15 June is World Elder Abuse Awareness Day and the Australian Law Reform Commission (ALRC) has released an Issues Paper, Elder Abuse (IP 47), that asks a number of questions about how Commonwealth laws and legal frameworks could be reformed to better protect older Australians from abuse by formal and informal carers, supporters, and representatives.
The Attorney-General, Senator the Hon George Brandis QC, has asked the ALRC to look especially at financial institutions, superannuation, social security, living and care arrangements and health. In addition to looking at laws, the ALRC will consider policy and practice guides, codes of conduct, standards, education, information sharing and the interaction of commonwealth, state and territory laws. There are instructive guidelines in several states and territories for recognising abuse of older persons. Elder abuse can be financial abuse; psychological abuse (including social abuse); physical abuse or neglect; sexual abuse (including non-physical actions such as obscene language); and chemical abuse (including inappropriate use, underuse or overuse, of prescribed medication).
ALRC President Professor Rosalind Croucher AM, Commissioner-in-charge of the Inquiry said, “With Australia’s population ageing, the potential for elder abuse to affect a significant number of people in the community is very real. It is crucial to look at how we can provide better safeguards for older people from this abuse. Protection and autonomy are the two key principles that will inform this Inquiry. The Terms of Reference emphasise that all Australians have rights, which do not diminish with age, to live dignified, self-determined lives, free from exploitation, violence and abuse; and that laws and legal frameworks should provide appropriate protections and safeguards for older Australians, while minimising interference with the rights and preferences of the person.”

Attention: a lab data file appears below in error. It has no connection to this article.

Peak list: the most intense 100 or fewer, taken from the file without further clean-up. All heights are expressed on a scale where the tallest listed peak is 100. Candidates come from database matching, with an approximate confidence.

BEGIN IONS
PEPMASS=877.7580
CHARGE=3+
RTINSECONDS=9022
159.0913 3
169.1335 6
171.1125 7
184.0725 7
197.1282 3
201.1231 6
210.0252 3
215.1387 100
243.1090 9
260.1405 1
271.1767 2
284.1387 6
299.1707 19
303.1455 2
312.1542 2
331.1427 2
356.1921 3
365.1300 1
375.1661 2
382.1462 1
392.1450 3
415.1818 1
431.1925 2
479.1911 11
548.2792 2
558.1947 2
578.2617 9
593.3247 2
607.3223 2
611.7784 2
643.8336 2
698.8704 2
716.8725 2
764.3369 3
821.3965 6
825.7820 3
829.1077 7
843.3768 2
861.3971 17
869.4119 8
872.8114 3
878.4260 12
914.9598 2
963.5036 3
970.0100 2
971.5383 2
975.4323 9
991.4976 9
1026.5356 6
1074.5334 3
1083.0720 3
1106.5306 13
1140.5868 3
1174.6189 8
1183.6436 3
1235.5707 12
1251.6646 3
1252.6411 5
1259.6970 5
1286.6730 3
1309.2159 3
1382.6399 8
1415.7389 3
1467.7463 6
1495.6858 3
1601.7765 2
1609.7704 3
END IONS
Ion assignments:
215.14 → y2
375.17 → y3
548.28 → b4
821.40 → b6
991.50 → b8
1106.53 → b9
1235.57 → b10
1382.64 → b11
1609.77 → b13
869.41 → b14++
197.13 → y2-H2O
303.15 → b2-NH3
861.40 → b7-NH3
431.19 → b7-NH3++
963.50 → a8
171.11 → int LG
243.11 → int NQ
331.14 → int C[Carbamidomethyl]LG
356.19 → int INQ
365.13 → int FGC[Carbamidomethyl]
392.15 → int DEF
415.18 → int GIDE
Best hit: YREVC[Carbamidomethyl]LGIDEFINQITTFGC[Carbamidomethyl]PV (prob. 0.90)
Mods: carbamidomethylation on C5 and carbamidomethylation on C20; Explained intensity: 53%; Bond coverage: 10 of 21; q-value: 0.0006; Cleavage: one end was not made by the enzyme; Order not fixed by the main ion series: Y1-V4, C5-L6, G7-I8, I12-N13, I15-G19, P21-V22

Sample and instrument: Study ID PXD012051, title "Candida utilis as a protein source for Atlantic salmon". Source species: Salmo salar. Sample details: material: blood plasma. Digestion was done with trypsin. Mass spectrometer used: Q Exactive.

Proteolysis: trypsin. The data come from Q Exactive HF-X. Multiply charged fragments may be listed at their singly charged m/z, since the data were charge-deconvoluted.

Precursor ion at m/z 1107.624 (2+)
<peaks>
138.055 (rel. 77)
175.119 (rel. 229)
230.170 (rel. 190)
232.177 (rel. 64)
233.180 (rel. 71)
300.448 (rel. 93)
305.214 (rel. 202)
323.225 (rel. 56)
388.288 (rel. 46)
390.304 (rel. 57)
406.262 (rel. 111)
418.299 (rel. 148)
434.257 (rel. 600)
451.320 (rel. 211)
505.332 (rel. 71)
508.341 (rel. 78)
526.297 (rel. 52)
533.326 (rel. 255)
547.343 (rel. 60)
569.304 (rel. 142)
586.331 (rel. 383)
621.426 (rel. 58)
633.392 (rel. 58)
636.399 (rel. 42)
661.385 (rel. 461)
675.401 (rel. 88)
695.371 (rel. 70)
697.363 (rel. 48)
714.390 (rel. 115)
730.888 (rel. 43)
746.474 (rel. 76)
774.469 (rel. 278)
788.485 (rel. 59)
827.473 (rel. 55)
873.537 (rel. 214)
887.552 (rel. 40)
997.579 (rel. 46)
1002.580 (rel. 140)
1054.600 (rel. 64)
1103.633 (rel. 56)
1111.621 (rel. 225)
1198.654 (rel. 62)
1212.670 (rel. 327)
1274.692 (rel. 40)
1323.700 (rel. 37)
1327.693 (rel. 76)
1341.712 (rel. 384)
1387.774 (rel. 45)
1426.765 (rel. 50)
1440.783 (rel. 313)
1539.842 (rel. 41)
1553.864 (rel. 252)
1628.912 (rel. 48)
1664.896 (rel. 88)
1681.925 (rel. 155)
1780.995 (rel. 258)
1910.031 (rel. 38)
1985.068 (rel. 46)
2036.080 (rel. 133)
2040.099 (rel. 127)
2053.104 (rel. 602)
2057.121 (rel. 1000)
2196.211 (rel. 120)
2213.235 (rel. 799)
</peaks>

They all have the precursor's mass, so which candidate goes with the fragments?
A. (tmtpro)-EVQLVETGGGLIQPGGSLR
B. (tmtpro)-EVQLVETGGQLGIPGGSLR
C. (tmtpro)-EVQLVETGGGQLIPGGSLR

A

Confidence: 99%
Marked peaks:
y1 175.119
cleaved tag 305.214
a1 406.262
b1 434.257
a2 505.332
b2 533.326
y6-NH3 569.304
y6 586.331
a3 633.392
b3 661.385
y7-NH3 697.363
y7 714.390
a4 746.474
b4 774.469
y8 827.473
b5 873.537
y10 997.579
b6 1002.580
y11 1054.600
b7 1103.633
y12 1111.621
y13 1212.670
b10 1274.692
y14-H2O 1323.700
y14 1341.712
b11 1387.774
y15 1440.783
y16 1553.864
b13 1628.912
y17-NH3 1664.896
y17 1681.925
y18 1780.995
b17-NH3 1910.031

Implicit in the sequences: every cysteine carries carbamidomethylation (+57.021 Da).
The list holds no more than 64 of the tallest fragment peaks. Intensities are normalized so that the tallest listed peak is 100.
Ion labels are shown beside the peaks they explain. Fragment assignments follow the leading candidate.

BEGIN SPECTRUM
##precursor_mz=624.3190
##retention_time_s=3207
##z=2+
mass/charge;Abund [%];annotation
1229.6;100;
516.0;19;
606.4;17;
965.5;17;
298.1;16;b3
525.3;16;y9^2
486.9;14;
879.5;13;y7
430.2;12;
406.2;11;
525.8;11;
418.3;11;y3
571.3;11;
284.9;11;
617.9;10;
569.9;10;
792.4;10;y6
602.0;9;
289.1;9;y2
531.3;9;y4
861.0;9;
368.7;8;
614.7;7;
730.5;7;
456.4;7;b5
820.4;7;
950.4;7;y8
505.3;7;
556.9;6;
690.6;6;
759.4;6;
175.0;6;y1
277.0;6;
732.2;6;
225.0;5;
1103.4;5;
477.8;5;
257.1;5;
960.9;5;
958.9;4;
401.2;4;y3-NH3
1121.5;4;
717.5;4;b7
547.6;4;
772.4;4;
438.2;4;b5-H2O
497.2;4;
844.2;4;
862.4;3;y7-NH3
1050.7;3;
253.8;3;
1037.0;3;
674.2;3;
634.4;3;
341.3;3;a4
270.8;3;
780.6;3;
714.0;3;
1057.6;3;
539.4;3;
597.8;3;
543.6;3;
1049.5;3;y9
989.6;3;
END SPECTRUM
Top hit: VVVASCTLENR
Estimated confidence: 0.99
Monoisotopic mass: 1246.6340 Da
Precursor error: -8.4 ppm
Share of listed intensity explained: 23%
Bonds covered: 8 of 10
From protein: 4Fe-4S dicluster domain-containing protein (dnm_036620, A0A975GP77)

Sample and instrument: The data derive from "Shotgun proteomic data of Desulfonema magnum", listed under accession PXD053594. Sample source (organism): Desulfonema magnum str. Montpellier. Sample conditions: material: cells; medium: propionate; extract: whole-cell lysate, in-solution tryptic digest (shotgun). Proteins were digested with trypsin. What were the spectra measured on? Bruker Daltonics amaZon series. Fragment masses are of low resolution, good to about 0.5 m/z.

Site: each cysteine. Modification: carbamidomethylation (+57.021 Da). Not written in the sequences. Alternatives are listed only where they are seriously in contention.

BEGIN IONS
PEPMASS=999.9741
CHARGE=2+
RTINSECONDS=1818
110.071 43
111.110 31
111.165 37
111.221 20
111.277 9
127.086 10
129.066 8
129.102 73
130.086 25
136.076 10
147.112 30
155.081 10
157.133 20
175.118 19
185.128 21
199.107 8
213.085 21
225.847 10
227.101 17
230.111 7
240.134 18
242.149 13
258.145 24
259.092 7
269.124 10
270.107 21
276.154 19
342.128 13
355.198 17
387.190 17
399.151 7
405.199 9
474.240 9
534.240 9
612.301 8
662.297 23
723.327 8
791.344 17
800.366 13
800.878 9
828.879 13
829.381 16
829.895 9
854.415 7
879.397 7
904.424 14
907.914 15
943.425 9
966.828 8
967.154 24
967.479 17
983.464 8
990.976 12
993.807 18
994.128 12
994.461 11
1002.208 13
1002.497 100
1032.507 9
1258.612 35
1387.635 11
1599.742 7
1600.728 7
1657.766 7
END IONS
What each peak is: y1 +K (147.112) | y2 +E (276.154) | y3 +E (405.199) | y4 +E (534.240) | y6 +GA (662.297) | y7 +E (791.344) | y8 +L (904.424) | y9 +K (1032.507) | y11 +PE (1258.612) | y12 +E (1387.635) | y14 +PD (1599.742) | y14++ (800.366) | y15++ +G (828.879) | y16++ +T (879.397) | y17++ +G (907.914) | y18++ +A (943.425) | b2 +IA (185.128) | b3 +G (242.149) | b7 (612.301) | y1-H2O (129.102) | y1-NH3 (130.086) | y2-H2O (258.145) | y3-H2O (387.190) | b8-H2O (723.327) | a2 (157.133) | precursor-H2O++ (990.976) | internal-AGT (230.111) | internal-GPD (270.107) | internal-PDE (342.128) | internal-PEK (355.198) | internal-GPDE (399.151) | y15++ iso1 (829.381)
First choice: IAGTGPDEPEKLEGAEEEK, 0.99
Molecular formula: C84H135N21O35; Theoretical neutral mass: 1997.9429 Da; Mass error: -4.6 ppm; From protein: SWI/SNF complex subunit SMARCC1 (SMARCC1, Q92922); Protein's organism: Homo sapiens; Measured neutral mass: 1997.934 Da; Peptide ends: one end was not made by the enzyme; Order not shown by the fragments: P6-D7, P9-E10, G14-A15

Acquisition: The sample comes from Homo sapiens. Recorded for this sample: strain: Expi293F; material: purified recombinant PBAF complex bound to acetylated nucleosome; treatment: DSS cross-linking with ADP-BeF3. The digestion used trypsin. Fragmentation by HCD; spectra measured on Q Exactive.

The ALRC has released its Issues Paper to encourage informed community participation in this important Inquiry. It provides background information and highlights issues so far identified as relevant the Terms of Reference. The ALRC invites individuals and organisations to make a submission in response to the questions or to any of the material in the Issues Paper.
The ALRC is keen to hear perspectives from diverse community groups, and has made information about the Inquiry available in 20 community languages (see the ALRC website). The submissions and further consultation rounds will inform the next stages of the inquiry process: a Discussion Paper to be released in November 2016 and the Final Report in May 2017.
The Issues Paper is available free of charge on the ALRC website at https://www.alrc.gov.au/publications/elder-abuse and as an ebook.
The ALRC prefers submissions via the ALRC online submission form: https://www.alrc.gov.au/content/elder-abuse-ip47
Submissions should reach the ALRC by 18 August 2016. Subscribe to the Elder Abuse e-news on the ALRC website.